Regulators, with prior knowledge of issues at failed banks, missed early opportunities to take action, report asserts

Federal regulators were aware of problems at two large regional banks that failed last month, but they failed to finalize or take substantial action before the banks ultimately met their demise, according to a report issued Friday by the congressional watchdog.

The Government Accountability Office (GAO) said in its report that both the Federal Reserve and the Federal Deposit Insurance Corp. (FDIC) failed to escalate supervisory actions in time to prevent the failures of Silicon Valley Bank (SVB) of Santa Clara, Calif., in the case of the Federal Reserve, and Signature Bank of New York, N.Y., in the case of the FDIC.

The report was one of three issued Friday by federal agencies focusing on the failure of the two banks. The other two were a review by Federal Reserve Board Vice Chair for Supervision Michael Barr of the failure of SVB and a report by the FDIC on the demise of Signature Bank.

Regarding the Federal Reserve, the GAO noted that the Federal Reserve Bank of San Francisco rated SVB as satisfactory up until the bank received its first large bank rating in 2022. “The Reserve Bank downgraded Silicon Valley Bank in June 2022 and began working on an enforcement action in August 2022,” the agency stated. “However, it did not finalize the action before the bank failed.”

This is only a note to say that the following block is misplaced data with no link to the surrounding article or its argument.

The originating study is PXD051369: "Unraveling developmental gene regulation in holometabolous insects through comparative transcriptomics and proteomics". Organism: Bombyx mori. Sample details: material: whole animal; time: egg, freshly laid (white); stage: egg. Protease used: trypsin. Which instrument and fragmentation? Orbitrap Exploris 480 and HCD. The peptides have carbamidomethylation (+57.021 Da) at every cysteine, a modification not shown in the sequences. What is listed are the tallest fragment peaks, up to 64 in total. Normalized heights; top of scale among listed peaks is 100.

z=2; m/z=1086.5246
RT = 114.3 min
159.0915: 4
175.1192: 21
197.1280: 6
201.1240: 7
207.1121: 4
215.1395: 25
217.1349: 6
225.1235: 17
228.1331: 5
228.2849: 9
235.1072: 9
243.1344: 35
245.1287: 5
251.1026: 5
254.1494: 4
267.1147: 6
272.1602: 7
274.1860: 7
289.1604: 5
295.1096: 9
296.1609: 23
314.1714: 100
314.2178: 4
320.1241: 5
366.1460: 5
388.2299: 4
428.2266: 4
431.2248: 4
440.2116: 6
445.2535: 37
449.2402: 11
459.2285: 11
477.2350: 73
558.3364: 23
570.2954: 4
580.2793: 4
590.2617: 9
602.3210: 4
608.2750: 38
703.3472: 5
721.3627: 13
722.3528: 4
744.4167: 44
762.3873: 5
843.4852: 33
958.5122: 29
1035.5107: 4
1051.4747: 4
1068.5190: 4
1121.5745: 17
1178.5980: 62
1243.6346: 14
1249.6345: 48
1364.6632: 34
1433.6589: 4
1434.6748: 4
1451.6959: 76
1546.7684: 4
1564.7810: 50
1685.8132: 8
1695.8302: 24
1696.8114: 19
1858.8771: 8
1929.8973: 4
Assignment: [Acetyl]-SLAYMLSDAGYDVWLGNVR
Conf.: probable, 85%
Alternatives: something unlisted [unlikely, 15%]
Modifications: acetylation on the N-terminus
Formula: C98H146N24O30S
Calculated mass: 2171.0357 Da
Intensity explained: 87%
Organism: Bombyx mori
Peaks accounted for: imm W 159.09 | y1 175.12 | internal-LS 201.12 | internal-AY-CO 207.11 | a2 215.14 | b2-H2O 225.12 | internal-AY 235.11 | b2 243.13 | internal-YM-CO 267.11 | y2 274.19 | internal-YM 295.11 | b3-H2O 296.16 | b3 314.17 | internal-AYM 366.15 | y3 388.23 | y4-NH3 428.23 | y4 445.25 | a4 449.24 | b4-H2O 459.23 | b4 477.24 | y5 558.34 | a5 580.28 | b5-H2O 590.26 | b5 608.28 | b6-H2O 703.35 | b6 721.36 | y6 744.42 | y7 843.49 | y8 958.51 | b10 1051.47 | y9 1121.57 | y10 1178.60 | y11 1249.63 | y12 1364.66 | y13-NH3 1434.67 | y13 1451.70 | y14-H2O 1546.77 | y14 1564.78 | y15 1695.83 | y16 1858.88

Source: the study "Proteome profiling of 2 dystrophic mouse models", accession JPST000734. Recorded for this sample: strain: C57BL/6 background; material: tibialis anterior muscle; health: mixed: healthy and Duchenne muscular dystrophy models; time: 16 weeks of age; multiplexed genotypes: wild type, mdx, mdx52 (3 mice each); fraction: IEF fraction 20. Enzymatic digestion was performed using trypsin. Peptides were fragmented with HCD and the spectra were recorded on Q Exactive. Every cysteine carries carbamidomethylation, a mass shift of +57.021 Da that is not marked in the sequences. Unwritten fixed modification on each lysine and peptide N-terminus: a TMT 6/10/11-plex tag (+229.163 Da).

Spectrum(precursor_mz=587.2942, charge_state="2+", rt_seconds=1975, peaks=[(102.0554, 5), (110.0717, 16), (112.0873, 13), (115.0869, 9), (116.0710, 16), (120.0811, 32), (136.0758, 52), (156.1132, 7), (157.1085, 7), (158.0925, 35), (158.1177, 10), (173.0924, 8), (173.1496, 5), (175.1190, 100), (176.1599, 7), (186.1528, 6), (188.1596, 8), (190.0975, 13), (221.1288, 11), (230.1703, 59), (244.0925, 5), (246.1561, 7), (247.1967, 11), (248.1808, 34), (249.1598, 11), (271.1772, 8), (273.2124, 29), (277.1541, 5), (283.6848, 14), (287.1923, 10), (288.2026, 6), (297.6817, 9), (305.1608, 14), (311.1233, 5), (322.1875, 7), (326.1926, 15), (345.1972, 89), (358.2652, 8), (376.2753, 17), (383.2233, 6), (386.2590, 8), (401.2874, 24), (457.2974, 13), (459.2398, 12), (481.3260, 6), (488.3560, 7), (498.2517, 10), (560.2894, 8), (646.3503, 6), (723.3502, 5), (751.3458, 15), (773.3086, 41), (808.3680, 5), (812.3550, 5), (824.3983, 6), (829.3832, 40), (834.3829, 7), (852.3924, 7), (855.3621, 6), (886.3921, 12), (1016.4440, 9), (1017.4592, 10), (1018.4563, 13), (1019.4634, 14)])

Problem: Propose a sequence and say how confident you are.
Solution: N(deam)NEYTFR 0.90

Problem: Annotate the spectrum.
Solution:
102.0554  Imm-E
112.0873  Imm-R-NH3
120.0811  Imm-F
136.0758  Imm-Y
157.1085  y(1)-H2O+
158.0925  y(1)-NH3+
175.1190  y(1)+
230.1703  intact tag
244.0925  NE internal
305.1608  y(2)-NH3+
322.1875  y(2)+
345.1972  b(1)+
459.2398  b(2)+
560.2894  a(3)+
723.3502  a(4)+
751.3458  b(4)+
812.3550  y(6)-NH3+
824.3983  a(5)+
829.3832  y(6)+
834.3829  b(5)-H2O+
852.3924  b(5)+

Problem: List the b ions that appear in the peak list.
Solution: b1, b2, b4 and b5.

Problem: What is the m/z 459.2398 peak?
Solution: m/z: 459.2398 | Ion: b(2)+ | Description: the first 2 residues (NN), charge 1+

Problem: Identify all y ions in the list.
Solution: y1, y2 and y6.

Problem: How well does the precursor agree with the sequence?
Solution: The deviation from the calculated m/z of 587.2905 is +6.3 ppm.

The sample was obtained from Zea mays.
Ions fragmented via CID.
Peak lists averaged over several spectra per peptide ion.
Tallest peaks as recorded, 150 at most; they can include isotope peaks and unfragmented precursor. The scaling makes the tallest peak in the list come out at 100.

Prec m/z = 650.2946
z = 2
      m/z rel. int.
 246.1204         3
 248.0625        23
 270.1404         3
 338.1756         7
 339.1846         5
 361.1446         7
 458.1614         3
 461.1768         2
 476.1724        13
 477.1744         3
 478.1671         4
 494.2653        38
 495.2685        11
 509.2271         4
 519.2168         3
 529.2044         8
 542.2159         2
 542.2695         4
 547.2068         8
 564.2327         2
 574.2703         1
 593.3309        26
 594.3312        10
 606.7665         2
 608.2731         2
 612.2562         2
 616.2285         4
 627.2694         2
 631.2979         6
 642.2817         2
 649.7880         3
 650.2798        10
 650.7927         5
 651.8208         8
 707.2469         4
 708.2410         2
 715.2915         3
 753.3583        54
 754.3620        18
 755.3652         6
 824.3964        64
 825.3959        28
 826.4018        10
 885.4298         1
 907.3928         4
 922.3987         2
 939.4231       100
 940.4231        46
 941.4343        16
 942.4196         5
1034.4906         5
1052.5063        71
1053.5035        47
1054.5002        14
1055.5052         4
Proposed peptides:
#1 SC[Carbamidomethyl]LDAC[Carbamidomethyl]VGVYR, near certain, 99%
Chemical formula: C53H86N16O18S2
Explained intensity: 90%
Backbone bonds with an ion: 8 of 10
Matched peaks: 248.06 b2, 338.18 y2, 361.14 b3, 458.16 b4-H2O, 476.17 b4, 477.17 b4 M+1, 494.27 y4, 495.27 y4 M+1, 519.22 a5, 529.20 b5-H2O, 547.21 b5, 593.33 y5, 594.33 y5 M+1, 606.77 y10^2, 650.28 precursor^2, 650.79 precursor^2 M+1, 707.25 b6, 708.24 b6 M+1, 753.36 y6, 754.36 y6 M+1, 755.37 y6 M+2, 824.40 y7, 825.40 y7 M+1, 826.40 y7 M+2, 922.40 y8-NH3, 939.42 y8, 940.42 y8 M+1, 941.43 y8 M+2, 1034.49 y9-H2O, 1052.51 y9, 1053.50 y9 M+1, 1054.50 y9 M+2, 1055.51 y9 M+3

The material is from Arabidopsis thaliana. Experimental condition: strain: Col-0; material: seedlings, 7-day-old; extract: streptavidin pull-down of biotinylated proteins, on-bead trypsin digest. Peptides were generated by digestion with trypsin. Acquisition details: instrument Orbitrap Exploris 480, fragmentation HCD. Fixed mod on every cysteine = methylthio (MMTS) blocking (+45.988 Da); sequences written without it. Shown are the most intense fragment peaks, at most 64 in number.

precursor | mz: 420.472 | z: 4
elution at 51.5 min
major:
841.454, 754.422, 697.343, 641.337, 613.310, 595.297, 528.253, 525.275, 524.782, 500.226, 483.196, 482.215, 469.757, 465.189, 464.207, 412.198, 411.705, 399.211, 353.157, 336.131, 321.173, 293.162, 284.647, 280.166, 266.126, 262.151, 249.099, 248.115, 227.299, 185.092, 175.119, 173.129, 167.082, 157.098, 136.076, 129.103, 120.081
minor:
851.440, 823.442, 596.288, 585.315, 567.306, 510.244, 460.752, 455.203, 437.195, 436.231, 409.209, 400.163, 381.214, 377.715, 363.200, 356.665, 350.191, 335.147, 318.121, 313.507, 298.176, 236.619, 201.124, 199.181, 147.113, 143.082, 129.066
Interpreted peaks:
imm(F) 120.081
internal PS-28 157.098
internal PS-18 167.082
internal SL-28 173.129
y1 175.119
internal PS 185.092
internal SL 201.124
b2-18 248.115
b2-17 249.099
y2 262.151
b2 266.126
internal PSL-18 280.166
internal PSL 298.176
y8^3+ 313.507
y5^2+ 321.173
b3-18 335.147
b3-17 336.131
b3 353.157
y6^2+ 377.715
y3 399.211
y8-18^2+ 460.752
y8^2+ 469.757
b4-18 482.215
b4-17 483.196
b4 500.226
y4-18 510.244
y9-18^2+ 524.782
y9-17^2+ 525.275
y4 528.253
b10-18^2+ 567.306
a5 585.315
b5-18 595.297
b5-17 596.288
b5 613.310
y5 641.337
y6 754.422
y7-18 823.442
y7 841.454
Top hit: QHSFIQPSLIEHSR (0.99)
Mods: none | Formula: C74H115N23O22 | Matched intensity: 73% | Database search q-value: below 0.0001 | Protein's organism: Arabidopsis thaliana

As for Signature Bank, the GAO asserted that the FDIC took multiple actions to address supervisory concerns related to Signature Bank’s liquidity and management “but did not substantially downgrade the bank until the day before it failed.”

“GAO has longstanding concerns with escalation of supervisory concerns, having recommended in 2011 that regulators consider adding noncapital triggers to their framework for prompt corrective action (to help give more advanced warning of deteriorating conditions),” the report stated. “The regulators considered noncapital triggers, but have not added them to the framework, thus missing a potential opportunity to take early action to address deteriorating conditions at banks.”

As for covering non-insured deposits at the banks (which made up a substantial portion of the their deposit bases), the report notes that the FDIC and the Federal Reserve Board “assessed that not guaranteeing the uninsured deposits likely would have resulted in more bank runs and negatively affected the broader economy. The Secretary of the Treasury concurred with this assessment and made the determinations,” the report states.

Bank Regulation: Preliminary Review of Agency Actions Related to March 2023 Bank Failures